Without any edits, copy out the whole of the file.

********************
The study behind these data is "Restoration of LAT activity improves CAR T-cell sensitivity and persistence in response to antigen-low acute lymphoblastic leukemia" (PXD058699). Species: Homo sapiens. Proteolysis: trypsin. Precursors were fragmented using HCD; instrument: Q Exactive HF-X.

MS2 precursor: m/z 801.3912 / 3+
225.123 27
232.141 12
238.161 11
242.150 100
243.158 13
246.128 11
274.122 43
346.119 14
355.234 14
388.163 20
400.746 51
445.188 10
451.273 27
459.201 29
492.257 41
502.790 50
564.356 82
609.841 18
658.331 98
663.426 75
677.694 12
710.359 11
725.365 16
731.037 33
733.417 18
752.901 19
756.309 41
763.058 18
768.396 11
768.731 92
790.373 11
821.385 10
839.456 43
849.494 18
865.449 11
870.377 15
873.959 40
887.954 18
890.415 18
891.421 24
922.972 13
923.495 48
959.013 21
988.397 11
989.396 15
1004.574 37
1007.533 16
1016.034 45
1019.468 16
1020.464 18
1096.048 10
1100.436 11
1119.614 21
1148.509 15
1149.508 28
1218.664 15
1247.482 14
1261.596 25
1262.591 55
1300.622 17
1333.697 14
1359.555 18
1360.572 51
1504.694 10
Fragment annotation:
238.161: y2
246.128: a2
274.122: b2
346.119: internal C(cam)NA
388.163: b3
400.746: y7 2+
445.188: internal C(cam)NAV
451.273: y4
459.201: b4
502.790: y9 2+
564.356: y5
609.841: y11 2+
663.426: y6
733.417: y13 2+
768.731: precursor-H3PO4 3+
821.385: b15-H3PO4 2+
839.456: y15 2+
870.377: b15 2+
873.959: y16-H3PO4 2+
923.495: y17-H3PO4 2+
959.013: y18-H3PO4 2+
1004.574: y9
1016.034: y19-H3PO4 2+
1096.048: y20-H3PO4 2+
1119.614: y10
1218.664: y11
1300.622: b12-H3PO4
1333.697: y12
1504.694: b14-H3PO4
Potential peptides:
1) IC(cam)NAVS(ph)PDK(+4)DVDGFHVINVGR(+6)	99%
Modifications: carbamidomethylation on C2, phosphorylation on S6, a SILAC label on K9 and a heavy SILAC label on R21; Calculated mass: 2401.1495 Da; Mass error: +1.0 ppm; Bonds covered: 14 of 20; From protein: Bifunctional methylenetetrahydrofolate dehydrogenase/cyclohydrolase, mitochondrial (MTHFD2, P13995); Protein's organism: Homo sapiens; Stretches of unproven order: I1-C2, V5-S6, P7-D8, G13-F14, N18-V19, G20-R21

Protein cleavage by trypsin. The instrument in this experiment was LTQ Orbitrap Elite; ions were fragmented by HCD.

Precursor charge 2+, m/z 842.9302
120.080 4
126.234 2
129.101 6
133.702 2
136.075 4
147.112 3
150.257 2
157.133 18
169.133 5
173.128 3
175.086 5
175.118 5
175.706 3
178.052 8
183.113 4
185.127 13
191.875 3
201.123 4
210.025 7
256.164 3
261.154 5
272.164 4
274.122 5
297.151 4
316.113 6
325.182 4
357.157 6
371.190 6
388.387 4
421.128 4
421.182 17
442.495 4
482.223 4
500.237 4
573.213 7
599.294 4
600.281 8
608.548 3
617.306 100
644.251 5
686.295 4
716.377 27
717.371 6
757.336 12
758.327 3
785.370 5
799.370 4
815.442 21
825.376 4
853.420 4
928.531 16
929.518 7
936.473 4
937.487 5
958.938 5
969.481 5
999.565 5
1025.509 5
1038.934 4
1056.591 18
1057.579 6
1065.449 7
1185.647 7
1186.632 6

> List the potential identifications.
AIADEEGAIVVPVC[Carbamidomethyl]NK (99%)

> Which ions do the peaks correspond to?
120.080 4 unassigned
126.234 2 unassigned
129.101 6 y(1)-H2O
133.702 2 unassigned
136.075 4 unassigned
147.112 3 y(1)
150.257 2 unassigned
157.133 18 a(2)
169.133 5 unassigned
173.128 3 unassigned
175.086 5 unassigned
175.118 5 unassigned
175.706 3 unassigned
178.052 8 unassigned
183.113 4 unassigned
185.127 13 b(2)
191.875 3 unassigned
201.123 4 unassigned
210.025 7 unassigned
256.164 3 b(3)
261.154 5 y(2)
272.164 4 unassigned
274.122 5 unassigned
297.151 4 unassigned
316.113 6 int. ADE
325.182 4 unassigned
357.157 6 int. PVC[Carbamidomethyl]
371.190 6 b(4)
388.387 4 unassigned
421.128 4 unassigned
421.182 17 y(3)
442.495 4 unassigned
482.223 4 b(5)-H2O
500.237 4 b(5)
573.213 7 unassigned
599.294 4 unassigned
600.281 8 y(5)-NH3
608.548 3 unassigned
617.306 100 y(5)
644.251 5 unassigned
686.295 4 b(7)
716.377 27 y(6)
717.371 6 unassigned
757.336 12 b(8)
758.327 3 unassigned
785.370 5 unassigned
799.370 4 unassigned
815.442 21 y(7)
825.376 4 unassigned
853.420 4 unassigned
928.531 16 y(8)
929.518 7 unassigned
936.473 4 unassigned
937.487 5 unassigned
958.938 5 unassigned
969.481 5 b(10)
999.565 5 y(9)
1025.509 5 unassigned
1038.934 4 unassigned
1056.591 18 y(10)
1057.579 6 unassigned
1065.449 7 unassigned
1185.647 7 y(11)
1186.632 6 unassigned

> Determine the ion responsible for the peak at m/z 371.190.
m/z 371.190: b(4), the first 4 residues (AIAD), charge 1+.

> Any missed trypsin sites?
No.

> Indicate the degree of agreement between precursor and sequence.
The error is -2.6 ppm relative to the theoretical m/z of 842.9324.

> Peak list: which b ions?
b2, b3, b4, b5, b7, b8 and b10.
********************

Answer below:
The study behind these data is "Restoration of LAT activity improves CAR T-cell sensitivity and persistence in response to antigen-low acute lymphoblastic leukemia" (PXD058699). Species: Homo sapiens. Proteolysis: trypsin. Precursors were fragmented using HCD; instrument: Q Exactive HF-X.

MS2 precursor: m/z 801.3912 / 3+
225.123 27
232.141 12
238.161 11
242.150 100
243.158 13
246.128 11
274.122 43
346.119 14
355.234 14
388.163 20
400.746 51
445.188 10
451.273 27
459.201 29
492.257 41
502.790 50
564.356 82
609.841 18
658.331 98
663.426 75
677.694 12
710.359 11
725.365 16
731.037 33
733.417 18
752.901 19
756.309 41
763.058 18
768.396 11
768.731 92
790.373 11
821.385 10
839.456 43
849.494 18
865.449 11
870.377 15
873.959 40
887.954 18
890.415 18
891.421 24
922.972 13
923.495 48
959.013 21
988.397 11
989.396 15
1004.574 37
1007.533 16
1016.034 45
1019.468 16
1020.464 18
1096.048 10
1100.436 11
1119.614 21
1148.509 15
1149.508 28
1218.664 15
1247.482 14
1261.596 25
1262.591 55
1300.622 17
1333.697 14
1359.555 18
1360.572 51
1504.694 10
Fragment annotation:
238.161: y2
246.128: a2
274.122: b2
346.119: internal C(cam)NA
388.163: b3
400.746: y7 2+
445.188: internal C(cam)NAV
451.273: y4
459.201: b4
502.790: y9 2+
564.356: y5
609.841: y11 2+
663.426: y6
733.417: y13 2+
768.731: precursor-H3PO4 3+
821.385: b15-H3PO4 2+
839.456: y15 2+
870.377: b15 2+
873.959: y16-H3PO4 2+
923.495: y17-H3PO4 2+
959.013: y18-H3PO4 2+
1004.574: y9
1016.034: y19-H3PO4 2+
1096.048: y20-H3PO4 2+
1119.614: y10
1218.664: y11
1300.622: b12-H3PO4
1333.697: y12
1504.694: b14-H3PO4
Potential peptides:
1) IC(cam)NAVS(ph)PDK(+4)DVDGFHVINVGR(+6)	99%
Modifications: carbamidomethylation on C2, phosphorylation on S6, a SILAC label on K9 and a heavy SILAC label on R21; Calculated mass: 2401.1495 Da; Mass error: +1.0 ppm; Bonds covered: 14 of 20; From protein: Bifunctional methylenetetrahydrofolate dehydrogenase/cyclohydrolase, mitochondrial (MTHFD2, P13995); Protein's organism: Homo sapiens; Stretches of unproven order: I1-C2, V5-S6, P7-D8, G13-F14, N18-V19, G20-R21

Protein cleavage by trypsin. The instrument in this experiment was LTQ Orbitrap Elite; ions were fragmented by HCD.

Precursor charge 2+, m/z 842.9302
120.080 4
126.234 2
129.101 6
133.702 2
136.075 4
147.112 3
150.257 2
157.133 18
169.133 5
173.128 3
175.086 5
175.118 5
175.706 3
178.052 8
183.113 4
185.127 13
191.875 3
201.123 4
210.025 7
256.164 3
261.154 5
272.164 4
274.122 5
297.151 4
316.113 6
325.182 4
357.157 6
371.190 6
388.387 4
421.128 4
421.182 17
442.495 4
482.223 4
500.237 4
573.213 7
599.294 4
600.281 8
608.548 3
617.306 100
644.251 5
686.295 4
716.377 27
717.371 6
757.336 12
758.327 3
785.370 5
799.370 4
815.442 21
825.376 4
853.420 4
928.531 16
929.518 7
936.473 4
937.487 5
958.938 5
969.481 5
999.565 5
1025.509 5
1038.934 4
1056.591 18
1057.579 6
1065.449 7
1185.647 7
1186.632 6

> List the potential identifications.
AIADEEGAIVVPVC[Carbamidomethyl]NK (99%)

> Which ions do the peaks correspond to?
120.080 4 unassigned
126.234 2 unassigned
129.101 6 y(1)-H2O
133.702 2 unassigned
136.075 4 unassigned
147.112 3 y(1)
150.257 2 unassigned
157.133 18 a(2)
169.133 5 unassigned
173.128 3 unassigned
175.086 5 unassigned
175.118 5 unassigned
175.706 3 unassigned
178.052 8 unassigned
183.113 4 unassigned
185.127 13 b(2)
191.875 3 unassigned
201.123 4 unassigned
210.025 7 unassigned
256.164 3 b(3)
261.154 5 y(2)
272.164 4 unassigned
274.122 5 unassigned
297.151 4 unassigned
316.113 6 int. ADE
325.182 4 unassigned
357.157 6 int. PVC[Carbamidomethyl]
371.190 6 b(4)
388.387 4 unassigned
421.128 4 unassigned
421.182 17 y(3)
442.495 4 unassigned
482.223 4 b(5)-H2O
500.237 4 b(5)
573.213 7 unassigned
599.294 4 unassigned
600.281 8 y(5)-NH3
608.548 3 unassigned
617.306 100 y(5)
644.251 5 unassigned
686.295 4 b(7)
716.377 27 y(6)
717.371 6 unassigned
757.336 12 b(8)
758.327 3 unassigned
785.370 5 unassigned
799.370 4 unassigned
815.442 21 y(7)
825.376 4 unassigned
853.420 4 unassigned
928.531 16 y(8)
929.518 7 unassigned
936.473 4 unassigned
937.487 5 unassigned
958.938 5 unassigned
969.481 5 b(10)
999.565 5 y(9)
1025.509 5 unassigned
1038.934 4 unassigned
1056.591 18 y(10)
1057.579 6 unassigned
1065.449 7 unassigned
1185.647 7 y(11)
1186.632 6 unassigned

> Determine the ion responsible for the peak at m/z 371.190.
m/z 371.190: b(4), the first 4 residues (AIAD), charge 1+.

> Any missed trypsin sites?
No.

> Indicate the degree of agreement between precursor and sequence.
The error is -2.6 ppm relative to the theoretical m/z of 842.9324.

> Peak list: which b ions?
b2, b3, b4, b5, b7, b8 and b10.